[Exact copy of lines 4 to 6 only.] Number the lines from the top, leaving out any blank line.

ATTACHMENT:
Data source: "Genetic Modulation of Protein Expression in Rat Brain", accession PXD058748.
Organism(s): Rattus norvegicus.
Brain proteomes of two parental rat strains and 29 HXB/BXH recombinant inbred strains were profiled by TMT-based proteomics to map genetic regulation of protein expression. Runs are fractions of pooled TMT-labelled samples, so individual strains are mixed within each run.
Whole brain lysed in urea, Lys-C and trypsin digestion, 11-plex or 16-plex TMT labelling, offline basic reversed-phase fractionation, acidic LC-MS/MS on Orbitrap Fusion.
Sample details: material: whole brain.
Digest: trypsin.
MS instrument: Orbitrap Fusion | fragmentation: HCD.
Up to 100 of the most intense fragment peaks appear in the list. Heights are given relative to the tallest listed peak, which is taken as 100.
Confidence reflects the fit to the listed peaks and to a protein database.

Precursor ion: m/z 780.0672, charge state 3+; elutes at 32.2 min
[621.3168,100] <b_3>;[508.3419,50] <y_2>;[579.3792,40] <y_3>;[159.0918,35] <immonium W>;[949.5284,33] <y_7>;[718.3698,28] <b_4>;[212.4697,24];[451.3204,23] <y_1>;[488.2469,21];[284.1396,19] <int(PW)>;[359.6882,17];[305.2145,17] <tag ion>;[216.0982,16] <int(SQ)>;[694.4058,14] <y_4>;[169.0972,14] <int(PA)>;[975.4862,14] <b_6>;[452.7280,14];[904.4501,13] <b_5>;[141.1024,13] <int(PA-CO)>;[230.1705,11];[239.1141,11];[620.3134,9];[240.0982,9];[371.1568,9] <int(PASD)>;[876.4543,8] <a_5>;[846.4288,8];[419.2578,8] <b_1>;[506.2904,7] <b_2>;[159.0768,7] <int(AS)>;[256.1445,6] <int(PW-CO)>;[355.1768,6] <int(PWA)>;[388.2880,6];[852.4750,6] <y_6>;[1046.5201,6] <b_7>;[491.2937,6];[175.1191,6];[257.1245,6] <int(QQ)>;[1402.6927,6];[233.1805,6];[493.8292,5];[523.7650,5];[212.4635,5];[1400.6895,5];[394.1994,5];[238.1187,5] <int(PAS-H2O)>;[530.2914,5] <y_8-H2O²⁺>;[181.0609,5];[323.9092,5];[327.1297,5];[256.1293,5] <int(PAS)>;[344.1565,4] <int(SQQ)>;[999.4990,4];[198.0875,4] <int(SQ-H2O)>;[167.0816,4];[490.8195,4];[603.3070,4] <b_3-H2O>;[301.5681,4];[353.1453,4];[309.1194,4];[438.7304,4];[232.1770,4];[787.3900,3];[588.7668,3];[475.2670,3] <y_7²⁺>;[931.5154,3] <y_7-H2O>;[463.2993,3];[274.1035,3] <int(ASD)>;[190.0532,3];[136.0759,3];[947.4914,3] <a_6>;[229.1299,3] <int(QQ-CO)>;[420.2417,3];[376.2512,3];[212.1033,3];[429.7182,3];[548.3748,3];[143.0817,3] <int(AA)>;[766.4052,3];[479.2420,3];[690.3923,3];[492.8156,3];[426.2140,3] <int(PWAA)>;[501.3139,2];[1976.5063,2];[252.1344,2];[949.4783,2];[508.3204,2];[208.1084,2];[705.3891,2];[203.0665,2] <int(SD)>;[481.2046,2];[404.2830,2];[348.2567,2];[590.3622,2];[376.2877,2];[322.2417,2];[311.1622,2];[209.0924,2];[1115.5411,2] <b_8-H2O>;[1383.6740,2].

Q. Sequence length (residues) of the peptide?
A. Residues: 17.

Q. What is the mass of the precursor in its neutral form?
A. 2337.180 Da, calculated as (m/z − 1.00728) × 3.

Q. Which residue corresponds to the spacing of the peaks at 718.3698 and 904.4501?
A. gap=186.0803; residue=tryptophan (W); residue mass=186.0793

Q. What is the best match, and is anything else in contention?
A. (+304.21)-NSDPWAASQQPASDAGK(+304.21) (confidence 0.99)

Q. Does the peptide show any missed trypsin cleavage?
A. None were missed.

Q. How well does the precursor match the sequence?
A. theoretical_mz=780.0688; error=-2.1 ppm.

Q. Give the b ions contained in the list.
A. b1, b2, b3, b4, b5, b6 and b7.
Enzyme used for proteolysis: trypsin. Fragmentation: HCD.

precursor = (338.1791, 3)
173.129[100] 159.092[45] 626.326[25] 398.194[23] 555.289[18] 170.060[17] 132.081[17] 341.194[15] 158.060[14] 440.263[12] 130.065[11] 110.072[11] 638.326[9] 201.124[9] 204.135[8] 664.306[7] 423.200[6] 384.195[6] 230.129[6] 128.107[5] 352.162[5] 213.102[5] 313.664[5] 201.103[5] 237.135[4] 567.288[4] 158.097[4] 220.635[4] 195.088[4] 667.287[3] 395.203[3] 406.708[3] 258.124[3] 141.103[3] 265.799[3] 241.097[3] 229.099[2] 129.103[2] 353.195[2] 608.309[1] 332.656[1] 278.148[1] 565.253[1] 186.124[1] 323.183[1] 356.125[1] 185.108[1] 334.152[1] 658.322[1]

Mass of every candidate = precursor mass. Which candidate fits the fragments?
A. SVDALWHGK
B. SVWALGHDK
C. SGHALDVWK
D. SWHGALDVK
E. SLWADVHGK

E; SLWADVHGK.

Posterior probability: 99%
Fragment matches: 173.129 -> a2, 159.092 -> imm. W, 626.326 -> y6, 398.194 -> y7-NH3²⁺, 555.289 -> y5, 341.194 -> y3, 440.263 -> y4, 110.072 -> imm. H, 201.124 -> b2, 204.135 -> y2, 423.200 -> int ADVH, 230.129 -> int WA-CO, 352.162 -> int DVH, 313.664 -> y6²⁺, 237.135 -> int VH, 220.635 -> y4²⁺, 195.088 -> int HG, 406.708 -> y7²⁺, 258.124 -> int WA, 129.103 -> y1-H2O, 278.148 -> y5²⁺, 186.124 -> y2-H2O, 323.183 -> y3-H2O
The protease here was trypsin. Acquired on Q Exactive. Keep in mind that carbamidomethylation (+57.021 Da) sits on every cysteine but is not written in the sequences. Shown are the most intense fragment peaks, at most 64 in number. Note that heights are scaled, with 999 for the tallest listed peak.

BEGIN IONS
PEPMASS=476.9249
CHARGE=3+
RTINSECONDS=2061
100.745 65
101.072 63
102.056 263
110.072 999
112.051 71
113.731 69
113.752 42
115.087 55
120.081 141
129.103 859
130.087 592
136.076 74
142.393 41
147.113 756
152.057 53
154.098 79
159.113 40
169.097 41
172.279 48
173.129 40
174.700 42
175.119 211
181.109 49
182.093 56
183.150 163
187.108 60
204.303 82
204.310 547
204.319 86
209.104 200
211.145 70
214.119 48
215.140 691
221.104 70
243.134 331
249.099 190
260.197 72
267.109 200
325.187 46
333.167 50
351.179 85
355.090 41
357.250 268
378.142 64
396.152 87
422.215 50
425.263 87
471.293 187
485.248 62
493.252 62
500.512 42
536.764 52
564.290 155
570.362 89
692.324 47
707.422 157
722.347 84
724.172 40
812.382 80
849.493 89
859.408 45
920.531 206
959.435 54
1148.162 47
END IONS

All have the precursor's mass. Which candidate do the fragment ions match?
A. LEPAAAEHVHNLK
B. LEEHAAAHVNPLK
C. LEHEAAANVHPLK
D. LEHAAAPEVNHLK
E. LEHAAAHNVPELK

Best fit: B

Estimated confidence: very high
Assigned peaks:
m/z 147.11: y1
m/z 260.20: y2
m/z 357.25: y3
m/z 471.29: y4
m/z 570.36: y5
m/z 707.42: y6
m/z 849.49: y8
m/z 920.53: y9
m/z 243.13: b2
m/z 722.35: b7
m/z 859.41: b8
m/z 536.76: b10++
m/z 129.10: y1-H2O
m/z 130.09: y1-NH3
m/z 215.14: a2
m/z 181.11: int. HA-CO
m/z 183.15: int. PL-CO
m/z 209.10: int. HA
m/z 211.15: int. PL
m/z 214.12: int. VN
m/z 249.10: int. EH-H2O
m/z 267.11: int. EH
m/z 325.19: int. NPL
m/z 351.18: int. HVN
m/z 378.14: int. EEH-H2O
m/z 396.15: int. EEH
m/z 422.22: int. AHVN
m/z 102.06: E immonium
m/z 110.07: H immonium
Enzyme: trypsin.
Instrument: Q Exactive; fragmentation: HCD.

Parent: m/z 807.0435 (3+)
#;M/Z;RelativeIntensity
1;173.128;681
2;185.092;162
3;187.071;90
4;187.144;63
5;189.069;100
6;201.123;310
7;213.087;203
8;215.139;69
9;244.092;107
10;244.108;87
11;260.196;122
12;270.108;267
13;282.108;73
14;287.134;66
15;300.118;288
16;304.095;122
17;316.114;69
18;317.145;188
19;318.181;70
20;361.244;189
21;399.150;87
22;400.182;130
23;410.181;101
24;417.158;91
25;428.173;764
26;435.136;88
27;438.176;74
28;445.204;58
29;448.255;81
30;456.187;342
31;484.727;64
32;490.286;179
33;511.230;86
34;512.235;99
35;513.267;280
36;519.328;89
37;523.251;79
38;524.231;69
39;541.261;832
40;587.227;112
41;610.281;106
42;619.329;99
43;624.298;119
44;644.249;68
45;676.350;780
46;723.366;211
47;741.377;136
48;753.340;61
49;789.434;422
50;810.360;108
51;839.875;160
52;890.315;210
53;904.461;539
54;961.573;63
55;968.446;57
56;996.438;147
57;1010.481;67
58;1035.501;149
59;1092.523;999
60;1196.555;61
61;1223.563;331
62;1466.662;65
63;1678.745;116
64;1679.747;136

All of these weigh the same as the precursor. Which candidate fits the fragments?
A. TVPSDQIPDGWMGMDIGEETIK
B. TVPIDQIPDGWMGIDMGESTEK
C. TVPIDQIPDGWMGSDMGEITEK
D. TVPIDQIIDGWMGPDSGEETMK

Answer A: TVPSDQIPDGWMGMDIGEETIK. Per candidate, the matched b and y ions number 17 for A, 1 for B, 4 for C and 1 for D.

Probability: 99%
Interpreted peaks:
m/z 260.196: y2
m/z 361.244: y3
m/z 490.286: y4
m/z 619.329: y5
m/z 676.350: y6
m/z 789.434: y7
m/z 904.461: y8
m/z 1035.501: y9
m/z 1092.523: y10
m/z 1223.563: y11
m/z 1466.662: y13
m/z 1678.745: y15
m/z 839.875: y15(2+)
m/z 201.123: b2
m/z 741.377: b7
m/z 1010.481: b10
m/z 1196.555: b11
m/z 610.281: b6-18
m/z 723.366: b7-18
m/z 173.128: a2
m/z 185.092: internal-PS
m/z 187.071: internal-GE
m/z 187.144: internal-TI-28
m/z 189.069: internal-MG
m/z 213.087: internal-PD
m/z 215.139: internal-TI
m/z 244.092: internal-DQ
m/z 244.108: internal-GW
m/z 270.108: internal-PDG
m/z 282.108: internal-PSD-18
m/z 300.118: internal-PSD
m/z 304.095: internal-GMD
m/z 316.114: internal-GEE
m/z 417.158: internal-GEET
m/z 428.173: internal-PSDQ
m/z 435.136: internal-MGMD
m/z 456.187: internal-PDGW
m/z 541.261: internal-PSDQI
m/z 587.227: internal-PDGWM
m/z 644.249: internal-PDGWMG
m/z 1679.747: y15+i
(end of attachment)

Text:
Whole brain lysed in urea, Lys-C and trypsin digestion, 11-plex or 16-plex TMT labelling, offline basic reversed-phase fractionation, acidic LC-MS/MS on Orbitrap Fusion.
Sample details: material: whole brain.
Digest: trypsin.